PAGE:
University, Cambridge- exam-interview-rejection/acceptance/pool, examinations. Also, societies. Sounds like nothing in these condensed words. But I sense the mind violence and paracetamol, sweat-filled nightmares, compulsory sleep on a conveyor belt of work. Weekends spent doing essays, spare moments used to calculate the order of work, surreal philosophical bus journeys. Cold. Winter. Oh and. Interview practise, exam practise, and a hundred other stressed Oxbridge applicants, some who think private school students are oppressed by state school students via positive discrimination/affirmation. All my friends on caffeine again. Anger at the teachers, the terrible teachers who do not teach. Trying to catch up on scarcely available ideas of Plato & their criticisms (irony) and rare German texts, and pieces of German phrases. No scissors. But I feel angry at her already. Also my awesome left-wing politics teacher is gone (up North, laughter).

I said for a long time that I was prepared to die this death. And now it is time for the finest race of my seventeen years. And now I must prepare myself to hit hard, slam onto the bus face-first and travel at Olympic speed. But this is a marathon, and we are half way through. It was merely a long break at a water station with towels and television. Now to return, to the race. To the terrible storm that awaits, the unpredictable days and ambiguous future that awaits me.

Review: Radio Silence



I hope somebody is listening.


Frances has always lived as “School Frances”- the perfect headgirl, the robotic high achiever devoid of personality. But when she meets Aled, the ingenius creator behind her favourite podcast, she feels free to be herself for the first time. But when the fragile trust between them is broken, Frances is forced to confront the past. She has to confess why Carys, Aled’s twin, disappeared. And she has to rescue Aled from Universe City before it’s too late.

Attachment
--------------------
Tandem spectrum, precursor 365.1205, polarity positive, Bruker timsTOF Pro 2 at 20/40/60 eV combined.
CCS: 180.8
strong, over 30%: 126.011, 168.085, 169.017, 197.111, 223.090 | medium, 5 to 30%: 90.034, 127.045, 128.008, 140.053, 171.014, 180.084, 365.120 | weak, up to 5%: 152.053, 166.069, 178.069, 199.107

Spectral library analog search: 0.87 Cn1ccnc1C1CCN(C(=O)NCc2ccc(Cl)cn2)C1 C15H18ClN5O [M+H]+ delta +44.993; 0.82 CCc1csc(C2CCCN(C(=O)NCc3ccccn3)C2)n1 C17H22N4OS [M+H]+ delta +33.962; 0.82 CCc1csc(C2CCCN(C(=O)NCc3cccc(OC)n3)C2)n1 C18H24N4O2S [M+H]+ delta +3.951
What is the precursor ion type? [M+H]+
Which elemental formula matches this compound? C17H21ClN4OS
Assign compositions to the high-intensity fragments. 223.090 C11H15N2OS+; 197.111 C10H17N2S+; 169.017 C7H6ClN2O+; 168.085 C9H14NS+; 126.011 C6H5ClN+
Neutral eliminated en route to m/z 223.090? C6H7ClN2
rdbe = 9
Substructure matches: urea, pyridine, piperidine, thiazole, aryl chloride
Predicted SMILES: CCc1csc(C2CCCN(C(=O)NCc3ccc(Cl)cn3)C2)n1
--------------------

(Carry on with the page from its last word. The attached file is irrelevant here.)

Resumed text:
A fast paced, contemporary YA novel that explores relationships in a digital age. On one hand, Radio Silence revolves around an Internet mystery- an anonymous Youtuber who creates a popular podcast series called “Universe City”, and on the other hand, it follows a group of stressed and tired sixth-form students who are about to make the most important step in their lives- go to university (or so they think). When these two worlds collide,  everything explodes: fandom, the effects of fame, friendship & trust, sexuality, the thin veil between reality and fiction, the ‘real’ person vs how they appear, expectations vs staying true to your self.

At the heart of the book is two things: Alice Oseman’s wonderfully diverse and fascinating characters, and a discussion about going to university- something that’s become a rite of passage for British teenagers (or should I say, new adults?). Alice Oseman has no difficulty getting her message across, doing it succinctly and with style.

The State of Waiting

While sprawling on my bed, it struck me how a phrase from Thounys “Waiting for a Messiah” could used to be describe my own life with a painfully startling accuracy. Thouny describes the setting of the seminal 90s anime Neon Genesis Evangelion as being neither in a state of war, nor in a state of peace and rebuilding, with citizens able to live a carefree, normal life again, but in a “continuous moment of waiting”: a “pathic” state (I originally read this as “pathetic”).

However it is not so much war and peace that I am suspended between.

During the summer of 2015, I took my first set of official exams. Something that had preoccupied my life since the start of that year, effectively blocking out every other source of existential meaning in my life. I virtually stopped writing my novel and reading during the spring of 2015. I delayed my every interest and desire that was not to revise. Day in, day out, I would lie on my bed (due to lack of motivation to actually sit in a chair or stand) and memorise my notes for endless hours, before putting my pen to a mountain of past papers (literally), some of which I was doing for the second time. This phenomenon, examinations, had become life-consuming. In those days, those 6 weeks, that was really all there was to my life, except from the unpreventable visits to the Internet that procrastination gave birth to. But there was a great desire for knowledge and for creativity that was in those days repressed and held back, it felt like killing myself and putting my soul in cryostasis. Intellect and creativity are the heart of my identity- without them I cannot truly be myself. I died for six weeks, but whether I could resurrect was another question. I promised myself that that day, that day of my last exam, it would be like the cutting of the umbilical chord- and I would be free again.